The Good: Moments of character, Decent enough plot
The Bad: Terrible acting, Generally poor special effects, Much of the character elements, Plays off movie
The Basics: Buffy The Vampire Slayer gets off to a rocky start with much exposition in "Welcome To The Hellmouth" and "The Harvest," a two-parter not quite worth the buy.
I am a fan of the television show Angel and I have an appreciation for Buffy The Vampire Slayer. I wanted to get that right out of the way because one suspects that when I get going in this review, readers might be tempted to flame me with messages about how Buffy The Vampire Slayer is the best program ever and I'm some form of tasteless troll for not absolutely loving the series. I do have an appreciation for Buffy The Vampire Slayer and there are even moments I come to love the show.
The pilot is not one of those moments. I think my response to accusations of my trolldom for not loving the first episodes of the series would have to be that those who unflinchingly call them excellent are tools. I know, I rate things more strictly than most, but 10/10 is all about excellence - and in my rating philosophy, perfection - and those who think the first episodes of Buffy The Vampire Slayer are excellent or perfect are either so biased as to be ineffectual reviewers or have nowhere near the experience with television as they need to in order to fairly rate the episodes.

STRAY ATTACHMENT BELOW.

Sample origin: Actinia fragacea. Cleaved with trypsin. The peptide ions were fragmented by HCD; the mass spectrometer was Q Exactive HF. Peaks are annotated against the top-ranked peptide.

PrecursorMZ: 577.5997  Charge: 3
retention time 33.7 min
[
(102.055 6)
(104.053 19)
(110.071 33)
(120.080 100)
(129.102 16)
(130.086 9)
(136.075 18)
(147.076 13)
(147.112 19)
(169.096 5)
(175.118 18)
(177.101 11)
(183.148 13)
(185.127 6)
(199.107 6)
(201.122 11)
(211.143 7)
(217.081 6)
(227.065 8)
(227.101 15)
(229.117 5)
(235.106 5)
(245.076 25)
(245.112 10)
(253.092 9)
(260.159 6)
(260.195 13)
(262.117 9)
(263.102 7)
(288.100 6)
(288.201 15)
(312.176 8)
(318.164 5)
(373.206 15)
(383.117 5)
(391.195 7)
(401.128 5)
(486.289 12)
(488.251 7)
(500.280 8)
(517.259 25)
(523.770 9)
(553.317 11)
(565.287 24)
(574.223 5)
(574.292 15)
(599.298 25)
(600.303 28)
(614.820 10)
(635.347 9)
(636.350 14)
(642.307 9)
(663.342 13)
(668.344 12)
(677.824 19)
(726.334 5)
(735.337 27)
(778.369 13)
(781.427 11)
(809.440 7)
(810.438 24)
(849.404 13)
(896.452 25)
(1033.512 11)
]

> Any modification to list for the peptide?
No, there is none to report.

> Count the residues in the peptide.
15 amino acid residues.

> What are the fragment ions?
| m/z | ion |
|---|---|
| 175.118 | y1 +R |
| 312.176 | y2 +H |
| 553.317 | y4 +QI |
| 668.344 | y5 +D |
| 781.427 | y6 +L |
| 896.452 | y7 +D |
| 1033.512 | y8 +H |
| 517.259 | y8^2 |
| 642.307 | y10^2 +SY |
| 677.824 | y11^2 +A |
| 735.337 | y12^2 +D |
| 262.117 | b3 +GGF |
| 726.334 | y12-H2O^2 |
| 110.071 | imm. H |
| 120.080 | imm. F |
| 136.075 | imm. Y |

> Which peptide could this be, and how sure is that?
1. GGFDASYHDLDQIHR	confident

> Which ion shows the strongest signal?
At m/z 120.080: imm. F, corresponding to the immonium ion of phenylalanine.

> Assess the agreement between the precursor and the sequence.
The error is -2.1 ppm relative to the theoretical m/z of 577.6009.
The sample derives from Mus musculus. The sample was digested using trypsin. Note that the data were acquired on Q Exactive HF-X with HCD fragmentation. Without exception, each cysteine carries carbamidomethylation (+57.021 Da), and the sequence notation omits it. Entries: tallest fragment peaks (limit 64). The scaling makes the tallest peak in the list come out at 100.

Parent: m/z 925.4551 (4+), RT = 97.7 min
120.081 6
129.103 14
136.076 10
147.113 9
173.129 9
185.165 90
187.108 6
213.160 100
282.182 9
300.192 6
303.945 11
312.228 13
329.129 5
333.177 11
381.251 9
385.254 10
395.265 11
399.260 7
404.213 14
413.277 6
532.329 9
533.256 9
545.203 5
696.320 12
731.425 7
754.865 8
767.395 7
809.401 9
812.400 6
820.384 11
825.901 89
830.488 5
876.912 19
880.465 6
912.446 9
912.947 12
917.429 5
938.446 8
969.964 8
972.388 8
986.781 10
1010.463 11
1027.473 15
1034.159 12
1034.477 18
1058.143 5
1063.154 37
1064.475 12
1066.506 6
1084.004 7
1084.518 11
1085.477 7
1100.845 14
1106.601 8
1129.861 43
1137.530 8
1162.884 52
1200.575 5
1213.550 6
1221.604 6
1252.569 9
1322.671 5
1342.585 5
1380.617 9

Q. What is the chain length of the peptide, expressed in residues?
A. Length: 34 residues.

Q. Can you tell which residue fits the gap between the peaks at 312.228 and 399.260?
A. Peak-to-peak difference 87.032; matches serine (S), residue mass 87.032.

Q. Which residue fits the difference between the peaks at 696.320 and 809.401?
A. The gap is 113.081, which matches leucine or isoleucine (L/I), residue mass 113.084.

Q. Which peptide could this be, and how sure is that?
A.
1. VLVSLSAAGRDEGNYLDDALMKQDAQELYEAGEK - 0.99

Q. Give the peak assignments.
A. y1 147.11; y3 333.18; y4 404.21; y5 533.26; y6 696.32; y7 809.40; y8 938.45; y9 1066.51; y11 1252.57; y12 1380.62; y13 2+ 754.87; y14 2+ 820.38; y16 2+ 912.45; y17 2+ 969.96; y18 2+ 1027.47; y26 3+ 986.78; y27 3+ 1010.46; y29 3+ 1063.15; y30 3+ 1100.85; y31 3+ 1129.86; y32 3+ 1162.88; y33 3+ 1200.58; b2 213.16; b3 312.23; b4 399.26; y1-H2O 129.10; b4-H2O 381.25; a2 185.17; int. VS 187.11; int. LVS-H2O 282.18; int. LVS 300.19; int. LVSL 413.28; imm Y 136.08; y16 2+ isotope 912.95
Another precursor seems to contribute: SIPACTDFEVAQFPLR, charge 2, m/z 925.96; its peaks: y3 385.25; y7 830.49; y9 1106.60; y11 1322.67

That said, it's a surprise from the two-part pilot episode "Welcome To The Hellmouth" and "The Harvest" that Buffy The Vampire Slayer was picked up for a full season, much less lasted seven seasons!
In "Welcome To The Hellmouth," troubled teen Buffy Summers arrives at Sunnydale, California, a town infested by vampires. Attempting to avoid her destiny as the chosen one having been kicked out of her last school, which she burned down, Buffy arrives eager to start fresh without any conflicts revolving around vampires or other forms of evil which she has the strength and speed to thwart. As students turn up dead from vampires, Buffy learns that the school's librarian is her new Watcher, a guide and trainer intended to help her prepare to take out the vampires and that her new friends in Sunnydale might be in danger because of her.
In "The Harvest," Buffy manages to save Willow and Xander from the attacks of Luke and Darla, but Xander's friend Jesse goes missing. Giles, Buffy's watcher, tracks down information on the Hellmouth and the Master who is trapped below the town. According to prophecy, the Master requires a slaughter to bring him sustenance, a Harvest that will allow him to ascend to the mortal plane and Giles realizes that time is now and Buffy might be the only one who may stand in his way!
Because this is a two-part episode that one immediately feels ought to have been a two-hour pilot movie, I tend to refer to these episodes as an episode and will likely do for the duration of the review. Indeed, the only real "two part" moment comes with the end of "Welcome To The Hellmouth" when Buffy is given a simple cliffhanger freeze moment to end the episode. Buffy The Vampire Slayer has some amazing cliffhangers in the course of the series, the best of which come at the end of episodes that have sped by and I classify as "Joss Whedon Moments." This first attempt falls flat; the end lacks the genuine menace or emotional resonance of a Joss Whedon moment and it does not absolutely sell the viewer on the necessity of tuning in for the next episode.
The best aspect of this pilot has to be the casting. Buffy The Vampire Slayer was cast off potential. Completely. For example, Anthony Stewart Head - who plays Giles - had played a role much like Giles in another genre series called VR-5 (reviewed here!). It is easy to see from that how he might be cast as Giles. Similarly, guest star Eric Balfour, who plays Jesse, is given a good role right out of the gate that seems tailor-made for him. The talent exists within almost all of the actors cast.